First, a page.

Author: Jonas Posner (University of Kassel)
Advisor: Claudia Fohry (University of Kassel)
Abstract: To enable efficient and productive programming of today's supercomputers and beyond, a variety of issues must be addressed, including: load balancing (i.e., utilizing all resources equally), fault tolerance (i.e., coping with hardware failures), and resource elasticity (i.e., allowing the addition/release of resources).
In this work, we address above issues in the context of Asynchronous Many-Tasking (AMT) for clusters. Here, programmers split a computation into many fine-grained execution units (called tasks), which are dynamically mapped to processing units (called workers) by a runtime system.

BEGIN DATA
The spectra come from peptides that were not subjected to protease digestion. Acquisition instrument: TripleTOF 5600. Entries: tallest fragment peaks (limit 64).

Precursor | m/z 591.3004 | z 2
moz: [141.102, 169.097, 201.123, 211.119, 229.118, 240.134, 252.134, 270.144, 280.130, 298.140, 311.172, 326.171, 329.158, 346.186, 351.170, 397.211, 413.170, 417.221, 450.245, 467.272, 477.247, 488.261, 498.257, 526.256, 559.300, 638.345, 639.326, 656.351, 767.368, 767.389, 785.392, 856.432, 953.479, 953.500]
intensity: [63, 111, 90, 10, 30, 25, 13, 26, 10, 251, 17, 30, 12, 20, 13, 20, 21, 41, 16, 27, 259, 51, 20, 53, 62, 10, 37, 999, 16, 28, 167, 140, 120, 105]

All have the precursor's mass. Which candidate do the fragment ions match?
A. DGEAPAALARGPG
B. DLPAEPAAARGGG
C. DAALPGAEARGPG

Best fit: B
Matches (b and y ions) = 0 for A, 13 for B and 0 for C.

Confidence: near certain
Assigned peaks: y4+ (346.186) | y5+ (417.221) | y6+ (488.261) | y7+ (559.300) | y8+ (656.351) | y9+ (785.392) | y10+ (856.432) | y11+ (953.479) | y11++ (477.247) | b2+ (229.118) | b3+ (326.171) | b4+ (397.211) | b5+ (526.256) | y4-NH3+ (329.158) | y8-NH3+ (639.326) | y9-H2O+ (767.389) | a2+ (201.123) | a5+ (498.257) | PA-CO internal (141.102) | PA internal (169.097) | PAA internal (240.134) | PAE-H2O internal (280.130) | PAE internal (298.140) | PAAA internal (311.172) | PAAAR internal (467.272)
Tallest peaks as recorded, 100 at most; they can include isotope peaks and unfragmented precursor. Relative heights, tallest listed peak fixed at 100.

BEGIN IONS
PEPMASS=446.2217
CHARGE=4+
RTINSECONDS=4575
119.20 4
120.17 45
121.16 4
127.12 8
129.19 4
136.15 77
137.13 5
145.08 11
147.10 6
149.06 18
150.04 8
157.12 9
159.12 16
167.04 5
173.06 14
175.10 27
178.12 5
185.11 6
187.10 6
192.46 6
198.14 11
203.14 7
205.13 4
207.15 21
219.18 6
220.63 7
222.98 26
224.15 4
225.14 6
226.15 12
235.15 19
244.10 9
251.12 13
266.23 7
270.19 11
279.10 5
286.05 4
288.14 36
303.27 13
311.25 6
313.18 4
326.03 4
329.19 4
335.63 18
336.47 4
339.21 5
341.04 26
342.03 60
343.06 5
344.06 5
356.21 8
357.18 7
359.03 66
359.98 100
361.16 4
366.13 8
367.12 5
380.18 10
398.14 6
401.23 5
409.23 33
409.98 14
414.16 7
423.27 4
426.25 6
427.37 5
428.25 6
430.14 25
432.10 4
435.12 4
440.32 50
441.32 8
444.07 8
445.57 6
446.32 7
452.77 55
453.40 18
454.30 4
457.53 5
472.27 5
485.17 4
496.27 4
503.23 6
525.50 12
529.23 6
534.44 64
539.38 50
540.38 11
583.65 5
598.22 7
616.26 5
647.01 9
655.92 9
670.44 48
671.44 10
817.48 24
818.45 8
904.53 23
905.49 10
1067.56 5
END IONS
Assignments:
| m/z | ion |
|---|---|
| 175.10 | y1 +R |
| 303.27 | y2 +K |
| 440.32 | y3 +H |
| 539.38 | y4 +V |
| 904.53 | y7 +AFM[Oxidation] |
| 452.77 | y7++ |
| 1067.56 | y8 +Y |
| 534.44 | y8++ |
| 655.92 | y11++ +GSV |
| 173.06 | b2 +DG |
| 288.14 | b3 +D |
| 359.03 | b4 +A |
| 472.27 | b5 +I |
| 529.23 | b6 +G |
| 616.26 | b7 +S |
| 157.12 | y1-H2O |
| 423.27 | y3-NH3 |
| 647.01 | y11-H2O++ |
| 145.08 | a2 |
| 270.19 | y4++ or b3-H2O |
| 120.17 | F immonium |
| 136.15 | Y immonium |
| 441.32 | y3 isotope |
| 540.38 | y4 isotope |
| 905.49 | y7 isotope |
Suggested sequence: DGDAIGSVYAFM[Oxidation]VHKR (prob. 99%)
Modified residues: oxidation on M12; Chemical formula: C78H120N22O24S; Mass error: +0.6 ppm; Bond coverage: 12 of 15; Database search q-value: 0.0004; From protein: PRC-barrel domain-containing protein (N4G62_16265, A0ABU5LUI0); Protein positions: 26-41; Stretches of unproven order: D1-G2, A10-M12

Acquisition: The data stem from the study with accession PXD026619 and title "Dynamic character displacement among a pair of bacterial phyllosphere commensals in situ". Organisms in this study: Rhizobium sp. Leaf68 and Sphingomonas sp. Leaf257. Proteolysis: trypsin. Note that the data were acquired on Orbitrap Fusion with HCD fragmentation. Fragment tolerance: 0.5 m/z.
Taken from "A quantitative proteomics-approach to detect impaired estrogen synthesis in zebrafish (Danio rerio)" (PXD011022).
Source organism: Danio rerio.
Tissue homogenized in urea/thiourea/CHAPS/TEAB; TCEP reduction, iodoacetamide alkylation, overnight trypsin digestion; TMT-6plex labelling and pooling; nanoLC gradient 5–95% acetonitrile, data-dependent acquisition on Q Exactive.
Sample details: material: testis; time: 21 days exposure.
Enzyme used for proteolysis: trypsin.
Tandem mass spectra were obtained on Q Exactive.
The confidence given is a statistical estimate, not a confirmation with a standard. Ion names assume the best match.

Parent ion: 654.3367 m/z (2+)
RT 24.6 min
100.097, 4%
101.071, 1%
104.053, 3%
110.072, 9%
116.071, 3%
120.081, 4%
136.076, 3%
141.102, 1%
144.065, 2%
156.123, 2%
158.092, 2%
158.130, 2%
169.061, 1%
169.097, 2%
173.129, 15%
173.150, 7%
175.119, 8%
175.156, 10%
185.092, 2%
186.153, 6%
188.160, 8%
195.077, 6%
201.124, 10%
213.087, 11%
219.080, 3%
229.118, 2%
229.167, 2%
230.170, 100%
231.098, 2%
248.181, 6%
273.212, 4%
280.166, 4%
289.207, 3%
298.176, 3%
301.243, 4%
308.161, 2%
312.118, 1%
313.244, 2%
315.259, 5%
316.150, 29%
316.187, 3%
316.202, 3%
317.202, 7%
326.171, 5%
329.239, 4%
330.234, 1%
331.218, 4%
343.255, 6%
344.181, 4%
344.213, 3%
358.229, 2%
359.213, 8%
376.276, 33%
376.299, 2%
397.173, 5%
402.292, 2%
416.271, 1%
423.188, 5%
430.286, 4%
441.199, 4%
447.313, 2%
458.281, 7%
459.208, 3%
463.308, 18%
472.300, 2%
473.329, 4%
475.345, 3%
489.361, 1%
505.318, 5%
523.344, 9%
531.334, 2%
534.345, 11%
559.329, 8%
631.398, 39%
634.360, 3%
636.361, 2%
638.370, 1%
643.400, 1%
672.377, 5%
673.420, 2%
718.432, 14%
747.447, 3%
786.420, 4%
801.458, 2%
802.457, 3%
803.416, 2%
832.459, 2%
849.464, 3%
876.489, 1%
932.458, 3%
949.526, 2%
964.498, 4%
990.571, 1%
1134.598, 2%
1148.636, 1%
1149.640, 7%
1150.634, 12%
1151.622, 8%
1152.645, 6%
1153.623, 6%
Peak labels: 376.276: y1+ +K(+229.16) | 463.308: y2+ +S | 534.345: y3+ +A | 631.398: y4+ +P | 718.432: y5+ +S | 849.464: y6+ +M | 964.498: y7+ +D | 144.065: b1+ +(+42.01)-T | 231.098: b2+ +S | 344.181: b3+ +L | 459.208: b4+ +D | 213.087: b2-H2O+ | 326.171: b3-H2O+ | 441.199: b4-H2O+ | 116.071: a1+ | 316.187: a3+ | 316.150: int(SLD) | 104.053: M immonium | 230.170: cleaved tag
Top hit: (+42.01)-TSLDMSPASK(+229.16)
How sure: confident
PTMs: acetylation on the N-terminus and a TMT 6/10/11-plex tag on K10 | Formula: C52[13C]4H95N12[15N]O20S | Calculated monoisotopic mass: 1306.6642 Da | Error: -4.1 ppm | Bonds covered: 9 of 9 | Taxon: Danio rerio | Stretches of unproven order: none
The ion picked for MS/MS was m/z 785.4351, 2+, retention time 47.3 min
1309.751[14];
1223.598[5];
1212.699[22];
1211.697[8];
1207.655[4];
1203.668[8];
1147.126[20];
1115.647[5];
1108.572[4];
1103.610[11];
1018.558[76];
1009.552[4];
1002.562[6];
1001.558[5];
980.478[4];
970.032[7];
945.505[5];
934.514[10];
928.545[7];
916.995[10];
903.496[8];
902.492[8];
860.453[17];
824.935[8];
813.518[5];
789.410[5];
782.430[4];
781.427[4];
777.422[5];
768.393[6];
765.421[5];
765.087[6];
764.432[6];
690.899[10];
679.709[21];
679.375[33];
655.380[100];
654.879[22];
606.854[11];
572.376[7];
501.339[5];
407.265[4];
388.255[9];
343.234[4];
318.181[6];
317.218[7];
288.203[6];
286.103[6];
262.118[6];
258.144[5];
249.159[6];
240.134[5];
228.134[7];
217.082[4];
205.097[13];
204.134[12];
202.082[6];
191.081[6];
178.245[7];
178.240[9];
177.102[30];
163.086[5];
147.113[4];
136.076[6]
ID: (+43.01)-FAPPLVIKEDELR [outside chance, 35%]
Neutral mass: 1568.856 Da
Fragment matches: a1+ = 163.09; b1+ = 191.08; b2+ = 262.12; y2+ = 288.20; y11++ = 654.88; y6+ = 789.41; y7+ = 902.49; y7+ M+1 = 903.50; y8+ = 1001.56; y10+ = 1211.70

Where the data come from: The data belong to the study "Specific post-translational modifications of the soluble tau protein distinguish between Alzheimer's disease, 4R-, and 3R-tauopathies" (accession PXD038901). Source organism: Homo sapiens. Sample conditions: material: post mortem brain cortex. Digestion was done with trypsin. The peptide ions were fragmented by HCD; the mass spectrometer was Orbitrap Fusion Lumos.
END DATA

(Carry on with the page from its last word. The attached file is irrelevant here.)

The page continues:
Regarding load balancing, we propose a work stealing technique that transparently schedules tasks to resources of the overall system, balancing the workload over all processing units. Experiments show good scalability, and a productivity evaluation shows intuitive use.
Regarding fault tolerance, we propose four techniques to protect programs transparently. All perform localized recovery and continue the program execution with fewer resources. Three techniques write uncoordinated checkpoints of task descriptors in a resilient store. One technique does not write checkpoints, but exploits natural task duplication of work stealing. Experiments show failure-free running time overhead below 1% and a recovery overhead below 0.5 seconds. Simulations of job set executions show that makespans can be reduced by up to 97%.
Regarding resource elasticity, we propose a technique to enable the addition and release of nodes at runtime by transparently relocating tasks accordingly. Experiments show costs for adding and releasing nodes below 0.5 seconds. Additionally, simulations of job set executions show that makespans can be reduced by up to 20%.
Thesis Canvas: pdf